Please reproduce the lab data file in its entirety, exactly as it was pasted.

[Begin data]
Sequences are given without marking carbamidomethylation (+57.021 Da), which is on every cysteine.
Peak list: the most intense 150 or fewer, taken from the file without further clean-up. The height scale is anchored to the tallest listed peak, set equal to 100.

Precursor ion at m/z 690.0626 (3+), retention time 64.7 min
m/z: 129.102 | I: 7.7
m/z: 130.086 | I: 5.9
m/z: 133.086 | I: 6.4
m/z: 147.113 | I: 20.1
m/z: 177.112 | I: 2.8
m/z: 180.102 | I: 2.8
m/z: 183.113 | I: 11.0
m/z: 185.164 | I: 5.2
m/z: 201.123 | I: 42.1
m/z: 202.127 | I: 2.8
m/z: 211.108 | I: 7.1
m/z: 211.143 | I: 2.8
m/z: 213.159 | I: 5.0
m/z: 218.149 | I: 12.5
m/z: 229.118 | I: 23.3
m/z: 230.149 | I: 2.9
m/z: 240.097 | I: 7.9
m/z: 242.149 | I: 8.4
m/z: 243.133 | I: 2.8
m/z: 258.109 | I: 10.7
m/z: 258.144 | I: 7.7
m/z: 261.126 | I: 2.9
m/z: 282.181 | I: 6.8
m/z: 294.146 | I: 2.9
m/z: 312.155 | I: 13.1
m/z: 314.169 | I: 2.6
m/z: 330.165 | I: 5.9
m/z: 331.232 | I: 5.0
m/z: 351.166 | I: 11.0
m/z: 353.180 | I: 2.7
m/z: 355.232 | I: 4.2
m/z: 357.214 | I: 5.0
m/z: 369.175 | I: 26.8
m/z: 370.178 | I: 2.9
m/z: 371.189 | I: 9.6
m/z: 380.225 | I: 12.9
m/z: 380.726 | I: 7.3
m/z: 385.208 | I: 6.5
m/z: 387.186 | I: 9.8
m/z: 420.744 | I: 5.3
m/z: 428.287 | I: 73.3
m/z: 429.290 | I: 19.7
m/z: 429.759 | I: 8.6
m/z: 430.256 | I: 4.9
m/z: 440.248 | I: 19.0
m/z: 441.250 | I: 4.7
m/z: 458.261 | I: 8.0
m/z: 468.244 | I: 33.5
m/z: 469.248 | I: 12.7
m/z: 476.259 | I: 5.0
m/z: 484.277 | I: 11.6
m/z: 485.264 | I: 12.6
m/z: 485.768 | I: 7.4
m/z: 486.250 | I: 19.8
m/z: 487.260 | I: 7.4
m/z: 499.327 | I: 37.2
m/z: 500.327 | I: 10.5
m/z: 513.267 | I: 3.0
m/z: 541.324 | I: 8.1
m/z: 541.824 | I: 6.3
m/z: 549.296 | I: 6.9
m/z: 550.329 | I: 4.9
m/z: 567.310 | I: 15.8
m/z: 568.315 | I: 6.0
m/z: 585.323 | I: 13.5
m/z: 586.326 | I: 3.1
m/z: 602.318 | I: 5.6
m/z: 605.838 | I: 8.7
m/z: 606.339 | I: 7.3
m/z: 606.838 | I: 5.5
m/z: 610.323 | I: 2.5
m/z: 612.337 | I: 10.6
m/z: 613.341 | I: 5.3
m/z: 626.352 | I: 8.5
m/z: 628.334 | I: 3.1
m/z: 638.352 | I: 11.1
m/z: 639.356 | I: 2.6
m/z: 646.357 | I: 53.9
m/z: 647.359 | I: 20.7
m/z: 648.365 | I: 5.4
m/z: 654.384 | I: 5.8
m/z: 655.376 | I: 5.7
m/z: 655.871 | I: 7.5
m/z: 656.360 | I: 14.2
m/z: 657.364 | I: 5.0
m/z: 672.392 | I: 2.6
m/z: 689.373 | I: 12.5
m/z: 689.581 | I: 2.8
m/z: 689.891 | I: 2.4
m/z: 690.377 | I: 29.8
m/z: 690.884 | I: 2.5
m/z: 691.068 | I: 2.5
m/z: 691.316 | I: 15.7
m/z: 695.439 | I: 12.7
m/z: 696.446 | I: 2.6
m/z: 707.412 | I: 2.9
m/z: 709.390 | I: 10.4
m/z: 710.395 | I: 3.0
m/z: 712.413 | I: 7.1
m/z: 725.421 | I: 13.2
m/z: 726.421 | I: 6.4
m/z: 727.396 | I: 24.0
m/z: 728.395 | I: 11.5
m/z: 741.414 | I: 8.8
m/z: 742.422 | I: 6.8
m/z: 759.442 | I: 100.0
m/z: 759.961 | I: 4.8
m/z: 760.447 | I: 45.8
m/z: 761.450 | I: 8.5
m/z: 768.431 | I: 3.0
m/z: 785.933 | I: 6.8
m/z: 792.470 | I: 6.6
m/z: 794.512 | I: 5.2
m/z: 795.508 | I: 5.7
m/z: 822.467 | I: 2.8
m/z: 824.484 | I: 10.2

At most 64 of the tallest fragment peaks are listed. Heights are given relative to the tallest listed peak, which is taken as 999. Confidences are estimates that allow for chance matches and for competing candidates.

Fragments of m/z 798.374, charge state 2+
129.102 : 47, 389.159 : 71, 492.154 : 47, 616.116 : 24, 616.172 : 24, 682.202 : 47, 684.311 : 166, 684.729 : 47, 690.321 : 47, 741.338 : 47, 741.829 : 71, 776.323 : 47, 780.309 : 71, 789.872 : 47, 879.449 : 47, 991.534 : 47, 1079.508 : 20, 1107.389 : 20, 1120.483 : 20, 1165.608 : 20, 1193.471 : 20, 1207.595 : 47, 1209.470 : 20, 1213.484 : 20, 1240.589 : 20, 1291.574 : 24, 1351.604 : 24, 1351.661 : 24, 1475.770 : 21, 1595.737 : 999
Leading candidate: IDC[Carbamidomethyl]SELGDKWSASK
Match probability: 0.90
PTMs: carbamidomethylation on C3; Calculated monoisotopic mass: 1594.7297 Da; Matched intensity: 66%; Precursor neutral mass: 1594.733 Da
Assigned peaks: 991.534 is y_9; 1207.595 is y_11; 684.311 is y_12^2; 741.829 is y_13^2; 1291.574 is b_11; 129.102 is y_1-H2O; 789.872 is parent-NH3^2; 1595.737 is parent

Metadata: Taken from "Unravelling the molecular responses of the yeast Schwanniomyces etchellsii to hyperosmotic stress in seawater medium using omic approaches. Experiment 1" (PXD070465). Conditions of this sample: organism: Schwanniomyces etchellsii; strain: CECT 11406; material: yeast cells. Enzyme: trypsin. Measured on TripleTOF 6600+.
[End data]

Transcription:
Sequences are given without marking carbamidomethylation (+57.021 Da), which is on every cysteine.
Peak list: the most intense 150 or fewer, taken from the file without further clean-up. The height scale is anchored to the tallest listed peak, set equal to 100.

Precursor ion at m/z 690.0626 (3+), retention time 64.7 min
m/z: 129.102 | I: 7.7
m/z: 130.086 | I: 5.9
m/z: 133.086 | I: 6.4
m/z: 147.113 | I: 20.1
m/z: 177.112 | I: 2.8
m/z: 180.102 | I: 2.8
m/z: 183.113 | I: 11.0
m/z: 185.164 | I: 5.2
m/z: 201.123 | I: 42.1
m/z: 202.127 | I: 2.8
m/z: 211.108 | I: 7.1
m/z: 211.143 | I: 2.8
m/z: 213.159 | I: 5.0
m/z: 218.149 | I: 12.5
m/z: 229.118 | I: 23.3
m/z: 230.149 | I: 2.9
m/z: 240.097 | I: 7.9
m/z: 242.149 | I: 8.4
m/z: 243.133 | I: 2.8
m/z: 258.109 | I: 10.7
m/z: 258.144 | I: 7.7
m/z: 261.126 | I: 2.9
m/z: 282.181 | I: 6.8
m/z: 294.146 | I: 2.9
m/z: 312.155 | I: 13.1
m/z: 314.169 | I: 2.6
m/z: 330.165 | I: 5.9
m/z: 331.232 | I: 5.0
m/z: 351.166 | I: 11.0
m/z: 353.180 | I: 2.7
m/z: 355.232 | I: 4.2
m/z: 357.214 | I: 5.0
m/z: 369.175 | I: 26.8
m/z: 370.178 | I: 2.9
m/z: 371.189 | I: 9.6
m/z: 380.225 | I: 12.9
m/z: 380.726 | I: 7.3
m/z: 385.208 | I: 6.5
m/z: 387.186 | I: 9.8
m/z: 420.744 | I: 5.3
m/z: 428.287 | I: 73.3
m/z: 429.290 | I: 19.7
m/z: 429.759 | I: 8.6
m/z: 430.256 | I: 4.9
m/z: 440.248 | I: 19.0
m/z: 441.250 | I: 4.7
m/z: 458.261 | I: 8.0
m/z: 468.244 | I: 33.5
m/z: 469.248 | I: 12.7
m/z: 476.259 | I: 5.0
m/z: 484.277 | I: 11.6
m/z: 485.264 | I: 12.6
m/z: 485.768 | I: 7.4
m/z: 486.250 | I: 19.8
m/z: 487.260 | I: 7.4
m/z: 499.327 | I: 37.2
m/z: 500.327 | I: 10.5
m/z: 513.267 | I: 3.0
m/z: 541.324 | I: 8.1
m/z: 541.824 | I: 6.3
m/z: 549.296 | I: 6.9
m/z: 550.329 | I: 4.9
m/z: 567.310 | I: 15.8
m/z: 568.315 | I: 6.0
m/z: 585.323 | I: 13.5
m/z: 586.326 | I: 3.1
m/z: 602.318 | I: 5.6
m/z: 605.838 | I: 8.7
m/z: 606.339 | I: 7.3
m/z: 606.838 | I: 5.5
m/z: 610.323 | I: 2.5
m/z: 612.337 | I: 10.6
m/z: 613.341 | I: 5.3
m/z: 626.352 | I: 8.5
m/z: 628.334 | I: 3.1
m/z: 638.352 | I: 11.1
m/z: 639.356 | I: 2.6
m/z: 646.357 | I: 53.9
m/z: 647.359 | I: 20.7
m/z: 648.365 | I: 5.4
m/z: 654.384 | I: 5.8
m/z: 655.376 | I: 5.7
m/z: 655.871 | I: 7.5
m/z: 656.360 | I: 14.2
m/z: 657.364 | I: 5.0
m/z: 672.392 | I: 2.6
m/z: 689.373 | I: 12.5
m/z: 689.581 | I: 2.8
m/z: 689.891 | I: 2.4
m/z: 690.377 | I: 29.8
m/z: 690.884 | I: 2.5
m/z: 691.068 | I: 2.5
m/z: 691.316 | I: 15.7
m/z: 695.439 | I: 12.7
m/z: 696.446 | I: 2.6
m/z: 707.412 | I: 2.9
m/z: 709.390 | I: 10.4
m/z: 710.395 | I: 3.0
m/z: 712.413 | I: 7.1
m/z: 725.421 | I: 13.2
m/z: 726.421 | I: 6.4
m/z: 727.396 | I: 24.0
m/z: 728.395 | I: 11.5
m/z: 741.414 | I: 8.8
m/z: 742.422 | I: 6.8
m/z: 759.442 | I: 100.0
m/z: 759.961 | I: 4.8
m/z: 760.447 | I: 45.8
m/z: 761.450 | I: 8.5
m/z: 768.431 | I: 3.0
m/z: 785.933 | I: 6.8
m/z: 792.470 | I: 6.6
m/z: 794.512 | I: 5.2
m/z: 795.508 | I: 5.7
m/z: 822.467 | I: 2.8
m/z: 824.484 | I: 10.2

At most 64 of the tallest fragment peaks are listed. Heights are given relative to the tallest listed peak, which is taken as 999. Confidences are estimates that allow for chance matches and for competing candidates.

Fragments of m/z 798.374, charge state 2+
129.102 : 47, 389.159 : 71, 492.154 : 47, 616.116 : 24, 616.172 : 24, 682.202 : 47, 684.311 : 166, 684.729 : 47, 690.321 : 47, 741.338 : 47, 741.829 : 71, 776.323 : 47, 780.309 : 71, 789.872 : 47, 879.449 : 47, 991.534 : 47, 1079.508 : 20, 1107.389 : 20, 1120.483 : 20, 1165.608 : 20, 1193.471 : 20, 1207.595 : 47, 1209.470 : 20, 1213.484 : 20, 1240.589 : 20, 1291.574 : 24, 1351.604 : 24, 1351.661 : 24, 1475.770 : 21, 1595.737 : 999
Leading candidate: IDC[Carbamidomethyl]SELGDKWSASK
Match probability: 0.90
PTMs: carbamidomethylation on C3; Calculated monoisotopic mass: 1594.7297 Da; Matched intensity: 66%; Precursor neutral mass: 1594.733 Da
Assigned peaks: 991.534 is y_9; 1207.595 is y_11; 684.311 is y_12^2; 741.829 is y_13^2; 1291.574 is b_11; 129.102 is y_1-H2O; 789.872 is parent-NH3^2; 1595.737 is parent

Metadata: Taken from "Unravelling the molecular responses of the yeast Schwanniomyces etchellsii to hyperosmotic stress in seawater medium using omic approaches. Experiment 1" (PXD070465). Conditions of this sample: organism: Schwanniomyces etchellsii; strain: CECT 11406; material: yeast cells. Enzyme: trypsin. Measured on TripleTOF 6600+.